Veerey ordinary!

Daniyal Zahid suspects this film might ruin it for another upcoming similarly named offering from Bollywood

Veerey ordinary!
Tis the season of similarly named films, copyright allegations and the ensuing confusion. The release of VeereyKi Wedding comes ahead of the more high-profile, and big(ger) budget, Veere Di Wedding starring Sonam Kapoor and Kareena Kapoor, that is expected to release this year as well – notice the D replacing K and the absence of a Y.

This comes after South Asian film-goers were give two Pari’s at the start of this year. The first being a Pakistani horror show of a different kind to the ones that the filmmakers would’ve intended, released last month, and the second the Anushka Sharma starrer that was banned in Pakistan last week.

Unfortunately, the fact that there is a similarly named film coming out in a few months is perhaps the biggest headline that Veerey Ki Wedding manages to make. As a film, it is a lacklustre attempt at making people laugh, an endeavour where the movie falls flat on its face, even when facing the lowest laughter threshold.

Veer Arora (Pulkit Samrat) is your hot blooded Dilli da munda, protecting people where he doesn’t need to be asked by anyone to show his muscle. He is also sort of a Robin Hood – if Mr Hood had a rich magnate of a father, who doesn’t quite like to discipline his son.

?What is clearly intended is to make the most typical of Bollywood romcoms and try to sell it in an era when everyone has a sufficient number of entertainment outlets to not fall for the trap

Then comes the need for romance, and hence the need for context. Veer’s family is adamant that he should get married ASAP.

Fittingly Veer falls in love with Geet (Kriti Kharbanda).And even more fittingly, the parents are the problem for this match – something that doesn’t quite reflect in the personas that they don, but is conveniently embraced by the script. Unfortunately, the audience aren’t/won’t be as kind in their acceptance.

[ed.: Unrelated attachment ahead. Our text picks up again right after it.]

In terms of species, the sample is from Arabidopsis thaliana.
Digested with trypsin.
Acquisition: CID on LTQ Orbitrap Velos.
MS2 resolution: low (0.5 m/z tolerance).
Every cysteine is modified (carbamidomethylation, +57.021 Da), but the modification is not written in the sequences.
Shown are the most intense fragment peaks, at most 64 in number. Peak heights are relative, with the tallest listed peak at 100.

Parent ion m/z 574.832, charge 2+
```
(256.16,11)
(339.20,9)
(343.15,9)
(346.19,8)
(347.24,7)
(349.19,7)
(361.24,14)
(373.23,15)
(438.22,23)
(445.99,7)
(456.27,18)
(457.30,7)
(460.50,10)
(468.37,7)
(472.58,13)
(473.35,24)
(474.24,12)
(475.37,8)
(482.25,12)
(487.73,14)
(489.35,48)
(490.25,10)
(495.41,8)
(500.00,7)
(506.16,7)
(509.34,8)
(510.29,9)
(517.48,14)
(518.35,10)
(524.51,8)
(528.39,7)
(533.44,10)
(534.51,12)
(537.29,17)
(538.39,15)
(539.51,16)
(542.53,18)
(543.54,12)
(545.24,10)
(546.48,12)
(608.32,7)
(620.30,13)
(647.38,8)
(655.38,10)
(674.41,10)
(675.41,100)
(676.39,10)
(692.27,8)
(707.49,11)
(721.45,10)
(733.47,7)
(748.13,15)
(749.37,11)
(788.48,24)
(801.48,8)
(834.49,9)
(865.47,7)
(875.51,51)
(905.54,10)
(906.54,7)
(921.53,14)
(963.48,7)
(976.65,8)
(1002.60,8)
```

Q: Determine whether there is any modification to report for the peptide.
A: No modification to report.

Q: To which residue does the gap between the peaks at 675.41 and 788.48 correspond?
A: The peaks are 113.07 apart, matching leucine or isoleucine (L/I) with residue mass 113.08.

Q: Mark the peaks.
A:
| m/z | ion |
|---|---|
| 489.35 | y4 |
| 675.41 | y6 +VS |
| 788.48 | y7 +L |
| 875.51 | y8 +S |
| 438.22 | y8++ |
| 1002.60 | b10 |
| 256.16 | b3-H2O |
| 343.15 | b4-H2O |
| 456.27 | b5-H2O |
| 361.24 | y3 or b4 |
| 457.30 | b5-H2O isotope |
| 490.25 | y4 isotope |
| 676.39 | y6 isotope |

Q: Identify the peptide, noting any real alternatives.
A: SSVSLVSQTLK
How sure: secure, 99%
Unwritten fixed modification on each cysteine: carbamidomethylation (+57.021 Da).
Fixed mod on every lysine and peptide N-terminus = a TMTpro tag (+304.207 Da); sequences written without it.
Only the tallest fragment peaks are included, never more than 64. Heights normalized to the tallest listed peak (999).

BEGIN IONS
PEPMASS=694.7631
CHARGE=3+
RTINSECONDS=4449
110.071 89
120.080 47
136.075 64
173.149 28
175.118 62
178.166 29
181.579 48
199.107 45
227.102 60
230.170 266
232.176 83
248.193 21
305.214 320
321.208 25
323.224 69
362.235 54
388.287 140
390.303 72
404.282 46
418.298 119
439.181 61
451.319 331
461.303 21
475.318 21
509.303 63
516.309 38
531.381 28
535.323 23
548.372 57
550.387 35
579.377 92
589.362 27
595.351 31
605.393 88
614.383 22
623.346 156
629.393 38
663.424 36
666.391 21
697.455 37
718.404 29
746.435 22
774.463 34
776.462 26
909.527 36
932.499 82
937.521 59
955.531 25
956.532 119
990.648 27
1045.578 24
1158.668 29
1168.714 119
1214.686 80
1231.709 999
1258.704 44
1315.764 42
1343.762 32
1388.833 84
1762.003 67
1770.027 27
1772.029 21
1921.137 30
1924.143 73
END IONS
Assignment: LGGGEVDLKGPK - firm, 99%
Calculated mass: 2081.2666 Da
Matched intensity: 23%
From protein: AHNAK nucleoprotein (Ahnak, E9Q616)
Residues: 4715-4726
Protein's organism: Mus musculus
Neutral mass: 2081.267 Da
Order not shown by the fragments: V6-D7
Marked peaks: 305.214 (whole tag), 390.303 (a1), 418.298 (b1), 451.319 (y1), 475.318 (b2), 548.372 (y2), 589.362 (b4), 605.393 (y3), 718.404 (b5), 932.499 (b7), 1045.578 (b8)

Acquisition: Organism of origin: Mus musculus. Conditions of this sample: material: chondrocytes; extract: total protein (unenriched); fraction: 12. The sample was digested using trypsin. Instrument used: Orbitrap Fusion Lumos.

But there is a token justification provided for Geet’s father Gopi Bhalla’s (Satish Kaushik) reluctance to accept the match: the sweetshop owner doesn’t like the violent folk. And one thing leads to another and this ends up in a rift between the Bhalla and Arora families.

If this makes you think of Romeo and Juliet, it is because that is precisely the intention. What is also clearly intended is to make the most typical of Bollywood romcoms – from at least a couple of decades ago – and try to sell it in an era when everyone has a sufficient number of entertainment outlets to not fall for the trap.

That Jimmy Shergill is in this movie as Balli Arora – Veer’s cousin – shows the sheer lack of films made in Bollywood to make use of the undoubted acting skills that he puts on the table. Even in this non-film Jimmy Shergill manages to save some faces, through a more-than-capable comic display. Unfortunately, the writing is nowhere near good enough to make use of his abilities.

That actors of Jimmy Shergill and Satish Kaushik’s calibre haven’t been able to save the movie, and lift it to watchable levels, shows just how abysmally everything else fails. This is despite the fact that the two leads are decent enough in their depiction of what they’re asked to portray – unfortunately, that intended portrayal is a remake of 90s flops that were pale imitations themselves a couple of decades ago.

No, the music doesn’t have much to offer either, and neither is the choreography anything worth looking forward to. The occasional decent shot from actors is all that Veerey Ki Weddinghas to offer the audience. And with other films set for release this weekend, it would be hard to see the film getting much screen time in local cinemas.

Hence, Veere Di Wedding has nothing to fear when it comes to competition between similarly named films. However, what the filmmakers might be worried come the film’s release is that the viewers mistake Veere Di Wedding for Veerey Ki Wedding!